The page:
Congo tetra prefers dark gravel and some plants; it’s better to have a heavily planted setup or set a biotype tank with rocks plants and driftwoods. However, you should leave some space in the center for them to swim freely.

For the substrate, you can use sand from the river or the soil that you can buy on the market. As for the decoration, some driftwood, twisted roots, and leaves that are dried can make the tank environment similar to their natural habitat.

Tank Size

The first thing to check before buying your first pet is your aquarium size. Most beginner aquarists make a mistake choosing their first aquarium.

As Congo tetra are comfortable in a group of at least 10, they need a bigger tank to swim freely. The ideal tank size, I recommend to house any fish is a 40-gallon tank. Larger tanks are better in all ways. They will have more rooms; they can be equipped with aquarium equipment. Also, bigger tanks require less maintenance as compared to small tanks. And, also helps in balancing the water parameter better.

There are many benefits of getting a bigger tan than the fish requires.


As we know that Congo tetra is found in the Congo River (Zaire River), where the river is on the darker side. Congo Tetra or any colorful fish, pop its color brighter in a darker environment. So, make use of driftwoods, or any decorations that highlight the congo tetra when it moves in front of the decoration. You can use river sand, soil, and plant to create a heavily planted setup.

Substrate Type

You can use any type of substrate on congo tetra’s aquarium. The different types of substrates that are commercially available are Sand, soil, and gravels. Use the substrate according to your aquarium decorations.


Congo tetra does not have specific needs when it comes to lighting. If you are keeping the congo tetra without any live plants, low light is enough. However, if you are planning to have an aquascape in your tank, you need to provide proper light to promote the growth of your plant. So, in such a case, use thank light according to the need of your plants.

Temperature, Hardness, and pH

Although Congo Tetra is hardy fish, you need to provide them with adequate temperature, hardness, and pH for them to thrive and live a healthy life.

The recommended water temperature for Congo Tetra is  70 – 80 F (20 to 25 C). Make use of an automatic aquarium heater to maintain water temperature.

Congo tetra lives in brackish water and can t0lerate a wide range of water parameters. However, maintain a pH of 6.6-7.5 and water hardness of 20 dGH will make them feel homely.

To maintain the pH and water hardness, do 10% water change once in a week and always monitor your aquarium water with an Aquarium Water Testing Kits.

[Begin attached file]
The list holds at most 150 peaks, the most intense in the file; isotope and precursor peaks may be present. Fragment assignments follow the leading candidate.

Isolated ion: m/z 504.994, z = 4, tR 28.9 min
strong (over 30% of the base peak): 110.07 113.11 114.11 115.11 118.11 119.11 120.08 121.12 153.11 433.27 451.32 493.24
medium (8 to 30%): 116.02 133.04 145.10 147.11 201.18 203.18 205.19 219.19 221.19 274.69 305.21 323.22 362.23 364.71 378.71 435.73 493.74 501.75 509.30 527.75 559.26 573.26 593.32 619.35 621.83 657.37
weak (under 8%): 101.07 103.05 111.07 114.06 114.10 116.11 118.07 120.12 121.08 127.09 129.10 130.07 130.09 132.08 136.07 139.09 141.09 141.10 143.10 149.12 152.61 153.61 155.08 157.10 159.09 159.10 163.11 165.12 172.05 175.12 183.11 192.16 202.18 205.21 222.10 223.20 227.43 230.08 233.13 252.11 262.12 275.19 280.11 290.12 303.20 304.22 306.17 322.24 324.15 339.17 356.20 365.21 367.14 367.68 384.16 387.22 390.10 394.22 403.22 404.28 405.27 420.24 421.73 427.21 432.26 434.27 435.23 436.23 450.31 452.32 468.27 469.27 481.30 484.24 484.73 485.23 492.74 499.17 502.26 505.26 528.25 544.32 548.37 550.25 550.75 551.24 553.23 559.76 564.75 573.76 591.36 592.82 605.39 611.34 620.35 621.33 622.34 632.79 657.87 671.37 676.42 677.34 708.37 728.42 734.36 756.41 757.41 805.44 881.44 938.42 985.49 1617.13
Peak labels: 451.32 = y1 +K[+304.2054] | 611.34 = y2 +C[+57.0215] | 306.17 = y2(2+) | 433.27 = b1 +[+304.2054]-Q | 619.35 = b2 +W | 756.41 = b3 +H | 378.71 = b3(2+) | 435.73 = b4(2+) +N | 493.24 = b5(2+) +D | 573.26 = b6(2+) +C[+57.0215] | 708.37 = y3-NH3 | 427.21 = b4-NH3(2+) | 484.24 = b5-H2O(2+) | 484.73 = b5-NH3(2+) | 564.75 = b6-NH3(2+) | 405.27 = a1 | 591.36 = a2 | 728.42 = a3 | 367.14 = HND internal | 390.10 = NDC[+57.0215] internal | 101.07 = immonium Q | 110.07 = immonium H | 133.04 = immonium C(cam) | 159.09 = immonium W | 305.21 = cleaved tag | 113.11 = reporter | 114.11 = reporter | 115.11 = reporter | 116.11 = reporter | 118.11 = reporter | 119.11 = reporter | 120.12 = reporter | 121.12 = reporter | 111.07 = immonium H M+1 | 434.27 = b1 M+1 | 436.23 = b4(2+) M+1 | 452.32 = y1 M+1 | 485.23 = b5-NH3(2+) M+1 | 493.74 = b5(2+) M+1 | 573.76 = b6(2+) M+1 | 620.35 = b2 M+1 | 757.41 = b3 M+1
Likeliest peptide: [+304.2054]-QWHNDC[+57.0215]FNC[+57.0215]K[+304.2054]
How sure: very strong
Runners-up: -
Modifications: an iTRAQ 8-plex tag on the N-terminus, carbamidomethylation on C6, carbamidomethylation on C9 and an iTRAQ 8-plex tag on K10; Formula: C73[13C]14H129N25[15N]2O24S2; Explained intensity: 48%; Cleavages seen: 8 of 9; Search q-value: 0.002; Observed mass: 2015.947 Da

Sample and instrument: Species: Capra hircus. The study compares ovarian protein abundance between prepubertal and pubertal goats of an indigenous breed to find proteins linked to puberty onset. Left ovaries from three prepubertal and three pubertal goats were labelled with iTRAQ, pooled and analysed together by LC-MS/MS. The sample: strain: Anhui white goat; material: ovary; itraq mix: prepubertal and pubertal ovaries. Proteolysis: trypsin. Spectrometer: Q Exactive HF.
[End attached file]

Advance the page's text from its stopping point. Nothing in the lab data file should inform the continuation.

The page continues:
Aquarium Filter

An aquarium filter is a helping hand when it comes to maintaining the water parameter. Aquarium filter not only makes the water clear but also house beneficial bacteria that helps in Aquarium nitrogen cycle, keeping the water safe for your fish.

However, you should do water every week change; the only difference is that you need to do a lot of water change quite often when you don’t have an aquarium filter.

Health and Diseases

The Congo tetra is genuinely strong fish. Diseases aren’t typically an issue if your aquarium has the right environment.

The only way you fish will get a disease is due to an external factor or the unhealthy environment the fish lives in. The newly introduced decoration, which is not cured, can cause infections or diseases in fish. Likewise, the low water temperature can cause their immune system not to function correctly, causing disease like ich.

Note: Make sure you change your aquarium water on time; replace it with clean water.

Anything you put into setting up the aquarium should be quarantine. Quarantine both the decoration and the fish, which somehow help to keep your fish away from diseases.

An ideal approach to protect your fish from diseases is to provide them a right environment and a proper diet. You should replicate their natural habitat in the aquarium as they will feel safe in that water parameter. Due to Congo tetra Strength, an outbreak of diseases can regularly be limited to few whenever it is managed at the early stage. When you keep more sensitive types of fish, and if the fish gets a disease, it is common for all of your fish in that tank to contaminate with that disease. So, prevention is always your cure to any diseases.